Wow...I guess I shouldn't be surprised by now, but I was momentarily taken aback by Thursday's news that Apple (NASDAQ:AAPL) had discovered "irregularities" in stock options issued between 1997 and 2001. Apple has hired outside counsel to further the investigation and the company has also notified the SEC of the pending investigation.
Apple is just the latest in a slew of companies, mostly technology vendors, that are now undergoing some measure of investigation into options policies. I'm not going to speculate on the culpability of any specific company but it's difficult to defend the industry for what's starting to appear like a fairly pervasive practice.
I've heard some other investors make the contention that "it's no big deal" because "everyone was doing it." I have a real problem with that logic for several reasons:
1) Everyone is NOT doing it. Even if another 200-300 companies come forward in the coming months as having committed some measure of backdating, that's but a small fraction of the overall public equity universe and hardly excuses the practice.
2) Anything that misaligns company interests with that of its outside shareholders IS a big deal. While backdating wasn't technically illegal (as long as it was disclosed to shareholders and properly accounted for), the irregularities we're seeing are, at best, misaligning the motivations of management with outside shareholders and, at worst, far more nefarious. As a public equity investor, there is an implicit fiduciary responsibility that public company executives maintain a fairness to all their constituencies, backdating does not - in any way - do that.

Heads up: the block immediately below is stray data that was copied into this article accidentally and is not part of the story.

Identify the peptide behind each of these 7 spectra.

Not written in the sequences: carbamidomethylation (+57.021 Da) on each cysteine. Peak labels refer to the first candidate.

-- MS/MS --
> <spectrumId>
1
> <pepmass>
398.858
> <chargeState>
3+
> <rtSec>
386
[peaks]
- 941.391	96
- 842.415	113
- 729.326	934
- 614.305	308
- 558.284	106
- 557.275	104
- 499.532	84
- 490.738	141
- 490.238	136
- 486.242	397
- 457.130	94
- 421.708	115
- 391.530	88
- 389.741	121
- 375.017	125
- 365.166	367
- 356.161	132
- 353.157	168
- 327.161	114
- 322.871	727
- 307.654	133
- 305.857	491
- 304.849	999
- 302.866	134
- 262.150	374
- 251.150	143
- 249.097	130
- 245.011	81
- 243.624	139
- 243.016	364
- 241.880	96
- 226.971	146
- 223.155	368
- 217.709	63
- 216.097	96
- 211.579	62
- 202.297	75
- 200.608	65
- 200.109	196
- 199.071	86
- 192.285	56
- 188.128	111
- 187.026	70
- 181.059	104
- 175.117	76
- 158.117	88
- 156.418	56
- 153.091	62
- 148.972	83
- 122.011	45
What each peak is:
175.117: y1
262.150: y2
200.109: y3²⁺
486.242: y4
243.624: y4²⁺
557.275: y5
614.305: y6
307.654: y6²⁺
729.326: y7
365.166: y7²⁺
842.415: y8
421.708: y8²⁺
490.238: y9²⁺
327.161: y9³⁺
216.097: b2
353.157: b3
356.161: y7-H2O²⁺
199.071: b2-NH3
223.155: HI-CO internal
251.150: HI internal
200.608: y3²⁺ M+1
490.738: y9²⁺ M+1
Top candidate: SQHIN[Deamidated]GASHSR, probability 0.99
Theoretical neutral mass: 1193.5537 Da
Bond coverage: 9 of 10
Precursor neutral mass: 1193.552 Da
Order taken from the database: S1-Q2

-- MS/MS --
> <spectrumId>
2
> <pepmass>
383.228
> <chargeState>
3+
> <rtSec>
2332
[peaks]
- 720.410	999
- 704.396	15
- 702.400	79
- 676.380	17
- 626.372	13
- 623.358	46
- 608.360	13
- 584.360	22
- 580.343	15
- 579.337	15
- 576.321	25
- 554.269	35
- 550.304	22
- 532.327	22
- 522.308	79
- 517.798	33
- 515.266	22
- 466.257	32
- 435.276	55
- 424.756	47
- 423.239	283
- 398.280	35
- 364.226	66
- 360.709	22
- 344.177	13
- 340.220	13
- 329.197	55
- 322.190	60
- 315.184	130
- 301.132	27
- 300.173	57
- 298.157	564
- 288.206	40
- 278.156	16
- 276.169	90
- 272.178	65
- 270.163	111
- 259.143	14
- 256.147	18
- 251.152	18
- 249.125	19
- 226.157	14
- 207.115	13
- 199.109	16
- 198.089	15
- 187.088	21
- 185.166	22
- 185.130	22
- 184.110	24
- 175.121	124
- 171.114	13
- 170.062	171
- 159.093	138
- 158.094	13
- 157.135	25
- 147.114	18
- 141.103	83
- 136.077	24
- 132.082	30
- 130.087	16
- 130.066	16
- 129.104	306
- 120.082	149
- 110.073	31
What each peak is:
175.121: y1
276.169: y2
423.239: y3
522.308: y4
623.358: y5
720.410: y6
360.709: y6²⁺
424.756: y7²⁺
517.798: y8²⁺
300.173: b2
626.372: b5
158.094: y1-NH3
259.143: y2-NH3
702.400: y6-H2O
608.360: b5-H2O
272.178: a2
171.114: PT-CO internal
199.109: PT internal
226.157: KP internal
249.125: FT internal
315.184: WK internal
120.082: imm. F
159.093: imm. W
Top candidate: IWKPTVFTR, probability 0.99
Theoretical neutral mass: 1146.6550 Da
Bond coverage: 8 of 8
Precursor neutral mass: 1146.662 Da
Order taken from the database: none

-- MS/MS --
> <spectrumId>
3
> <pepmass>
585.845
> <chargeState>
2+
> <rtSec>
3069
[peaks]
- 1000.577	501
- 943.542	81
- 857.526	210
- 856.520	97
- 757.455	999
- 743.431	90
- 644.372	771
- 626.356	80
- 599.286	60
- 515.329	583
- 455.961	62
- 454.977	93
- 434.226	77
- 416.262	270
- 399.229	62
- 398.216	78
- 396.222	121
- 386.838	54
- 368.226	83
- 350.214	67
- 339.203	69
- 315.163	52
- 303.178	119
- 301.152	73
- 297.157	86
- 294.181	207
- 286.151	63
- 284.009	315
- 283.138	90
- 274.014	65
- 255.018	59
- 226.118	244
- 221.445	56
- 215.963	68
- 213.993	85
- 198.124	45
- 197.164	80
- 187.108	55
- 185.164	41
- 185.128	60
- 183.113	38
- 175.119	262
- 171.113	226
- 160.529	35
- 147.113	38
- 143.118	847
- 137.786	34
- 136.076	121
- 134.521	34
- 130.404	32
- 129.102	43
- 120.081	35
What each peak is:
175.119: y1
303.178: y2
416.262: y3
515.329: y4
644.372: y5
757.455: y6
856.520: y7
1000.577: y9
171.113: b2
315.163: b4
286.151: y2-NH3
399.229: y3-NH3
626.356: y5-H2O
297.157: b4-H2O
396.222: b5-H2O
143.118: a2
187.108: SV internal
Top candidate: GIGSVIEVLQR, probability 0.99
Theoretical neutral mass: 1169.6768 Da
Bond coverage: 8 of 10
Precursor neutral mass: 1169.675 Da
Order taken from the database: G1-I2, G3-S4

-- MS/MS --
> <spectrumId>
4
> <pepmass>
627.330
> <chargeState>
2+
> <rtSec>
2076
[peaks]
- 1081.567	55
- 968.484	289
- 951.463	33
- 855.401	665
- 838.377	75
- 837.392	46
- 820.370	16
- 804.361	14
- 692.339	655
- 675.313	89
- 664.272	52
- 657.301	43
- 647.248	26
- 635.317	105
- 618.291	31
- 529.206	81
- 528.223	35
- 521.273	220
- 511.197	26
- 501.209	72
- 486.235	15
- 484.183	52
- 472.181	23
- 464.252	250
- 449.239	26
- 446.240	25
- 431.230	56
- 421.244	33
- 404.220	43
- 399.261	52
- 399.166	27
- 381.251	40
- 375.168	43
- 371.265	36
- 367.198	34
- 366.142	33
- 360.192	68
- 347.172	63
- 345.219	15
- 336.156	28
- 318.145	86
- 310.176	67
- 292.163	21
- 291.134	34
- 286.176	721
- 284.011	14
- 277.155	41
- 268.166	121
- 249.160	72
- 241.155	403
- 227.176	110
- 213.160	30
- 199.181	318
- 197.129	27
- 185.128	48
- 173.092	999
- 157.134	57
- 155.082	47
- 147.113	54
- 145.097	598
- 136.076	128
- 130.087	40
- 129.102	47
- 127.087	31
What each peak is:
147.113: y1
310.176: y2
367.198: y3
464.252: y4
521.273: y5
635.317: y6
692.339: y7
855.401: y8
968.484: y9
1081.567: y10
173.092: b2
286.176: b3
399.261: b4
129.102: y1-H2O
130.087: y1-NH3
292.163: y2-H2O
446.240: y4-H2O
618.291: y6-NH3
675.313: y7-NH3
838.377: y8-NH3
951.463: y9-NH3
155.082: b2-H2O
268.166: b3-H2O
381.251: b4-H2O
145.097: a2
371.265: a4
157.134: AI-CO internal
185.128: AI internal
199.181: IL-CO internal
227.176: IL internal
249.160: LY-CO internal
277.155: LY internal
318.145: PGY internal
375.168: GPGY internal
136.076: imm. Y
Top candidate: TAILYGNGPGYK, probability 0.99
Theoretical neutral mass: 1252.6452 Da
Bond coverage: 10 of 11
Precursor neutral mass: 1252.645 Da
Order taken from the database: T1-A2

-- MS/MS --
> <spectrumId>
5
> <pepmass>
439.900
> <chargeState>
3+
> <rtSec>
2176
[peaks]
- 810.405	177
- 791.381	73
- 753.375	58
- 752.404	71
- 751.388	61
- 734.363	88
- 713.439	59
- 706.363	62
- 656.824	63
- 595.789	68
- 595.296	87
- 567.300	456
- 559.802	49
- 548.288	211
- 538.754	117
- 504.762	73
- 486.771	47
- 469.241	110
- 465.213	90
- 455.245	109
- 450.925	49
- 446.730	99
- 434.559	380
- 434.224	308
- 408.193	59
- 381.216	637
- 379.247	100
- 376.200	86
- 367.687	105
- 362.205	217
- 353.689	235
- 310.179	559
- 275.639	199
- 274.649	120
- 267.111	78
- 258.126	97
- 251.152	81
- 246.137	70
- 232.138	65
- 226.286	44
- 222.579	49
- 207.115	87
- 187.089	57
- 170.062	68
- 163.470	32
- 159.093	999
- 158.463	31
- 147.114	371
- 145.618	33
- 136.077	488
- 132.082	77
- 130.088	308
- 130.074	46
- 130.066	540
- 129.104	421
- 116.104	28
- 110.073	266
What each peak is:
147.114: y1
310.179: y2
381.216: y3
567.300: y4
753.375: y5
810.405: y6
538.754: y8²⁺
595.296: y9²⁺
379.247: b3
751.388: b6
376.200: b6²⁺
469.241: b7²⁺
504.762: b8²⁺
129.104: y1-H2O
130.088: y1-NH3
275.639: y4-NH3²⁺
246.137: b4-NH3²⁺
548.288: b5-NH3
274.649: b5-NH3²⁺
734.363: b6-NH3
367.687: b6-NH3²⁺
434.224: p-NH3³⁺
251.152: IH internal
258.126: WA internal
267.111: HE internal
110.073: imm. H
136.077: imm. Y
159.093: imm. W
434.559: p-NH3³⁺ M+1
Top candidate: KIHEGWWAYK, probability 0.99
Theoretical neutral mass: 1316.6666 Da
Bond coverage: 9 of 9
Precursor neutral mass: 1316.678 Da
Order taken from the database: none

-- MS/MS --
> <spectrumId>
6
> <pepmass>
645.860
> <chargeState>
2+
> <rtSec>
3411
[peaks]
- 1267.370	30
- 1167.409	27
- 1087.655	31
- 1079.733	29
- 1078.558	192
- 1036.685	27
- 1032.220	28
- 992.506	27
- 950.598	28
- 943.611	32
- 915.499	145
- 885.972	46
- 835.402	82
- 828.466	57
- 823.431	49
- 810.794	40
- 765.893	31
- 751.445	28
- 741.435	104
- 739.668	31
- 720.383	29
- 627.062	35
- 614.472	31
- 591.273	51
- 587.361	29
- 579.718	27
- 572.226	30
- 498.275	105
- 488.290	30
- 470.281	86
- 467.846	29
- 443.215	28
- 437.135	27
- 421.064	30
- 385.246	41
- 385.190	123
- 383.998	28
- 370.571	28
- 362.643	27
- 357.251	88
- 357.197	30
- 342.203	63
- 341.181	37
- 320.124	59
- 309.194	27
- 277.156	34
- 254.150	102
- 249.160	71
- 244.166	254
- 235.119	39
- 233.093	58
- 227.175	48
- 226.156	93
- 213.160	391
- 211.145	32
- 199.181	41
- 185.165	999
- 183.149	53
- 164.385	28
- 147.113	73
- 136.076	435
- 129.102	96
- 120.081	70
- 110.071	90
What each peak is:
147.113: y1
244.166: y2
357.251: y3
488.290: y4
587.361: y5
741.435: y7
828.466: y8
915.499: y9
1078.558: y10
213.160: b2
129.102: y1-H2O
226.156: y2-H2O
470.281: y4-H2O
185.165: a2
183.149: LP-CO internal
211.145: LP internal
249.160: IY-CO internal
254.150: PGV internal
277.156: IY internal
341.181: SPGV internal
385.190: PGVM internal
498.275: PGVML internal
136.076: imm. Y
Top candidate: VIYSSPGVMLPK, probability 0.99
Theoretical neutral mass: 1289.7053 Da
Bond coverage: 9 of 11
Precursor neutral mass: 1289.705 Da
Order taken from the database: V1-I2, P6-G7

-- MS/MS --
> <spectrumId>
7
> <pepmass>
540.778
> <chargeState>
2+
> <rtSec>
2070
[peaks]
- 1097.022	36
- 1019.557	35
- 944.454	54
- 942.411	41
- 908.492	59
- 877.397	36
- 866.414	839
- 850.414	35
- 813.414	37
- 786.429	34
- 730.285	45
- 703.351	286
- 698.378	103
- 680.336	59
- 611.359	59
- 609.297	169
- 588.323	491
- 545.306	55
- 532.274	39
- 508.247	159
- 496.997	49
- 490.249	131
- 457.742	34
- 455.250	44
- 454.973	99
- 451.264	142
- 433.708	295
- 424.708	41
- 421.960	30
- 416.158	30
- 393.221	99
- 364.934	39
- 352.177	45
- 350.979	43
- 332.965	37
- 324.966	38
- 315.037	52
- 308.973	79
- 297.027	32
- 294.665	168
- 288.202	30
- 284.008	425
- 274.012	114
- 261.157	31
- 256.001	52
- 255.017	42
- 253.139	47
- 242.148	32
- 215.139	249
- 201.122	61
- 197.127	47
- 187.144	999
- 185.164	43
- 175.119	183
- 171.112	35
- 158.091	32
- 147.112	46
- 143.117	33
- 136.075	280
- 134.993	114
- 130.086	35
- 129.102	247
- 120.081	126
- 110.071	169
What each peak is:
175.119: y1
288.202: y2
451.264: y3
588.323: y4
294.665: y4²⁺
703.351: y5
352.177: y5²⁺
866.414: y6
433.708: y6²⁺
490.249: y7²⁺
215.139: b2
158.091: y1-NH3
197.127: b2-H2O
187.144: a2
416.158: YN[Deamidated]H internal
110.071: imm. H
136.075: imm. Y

3) It's a blow to the technology industry. It's foolish to think that technology companies are the only ones who committed backdating offenses, but clearly the industry is suffering the brunt of the initial inquiries. Given the aggressive use of options by technology companies (which helped fuel growth), it's as equally foolish to think tech won't be among the most egregious offenders when the dust settles. For an industry that is already struggling to gain relative support by asset allocators, this is a most unwelcome revelation.
Sadly, I think we're going to see a lot more evidence of this kind of practice before it's all said and done. I can't and won't tell other investors how they should treat these announcements, but I can tell you that in aggregate, it's disappointing for those of us who so passionately evangelize technology companies and their investment potential.
Full disclosure: At the time of this writing I, and/or funds I maintain discretionary control over, did not maintain a position (long or short) in AAPL.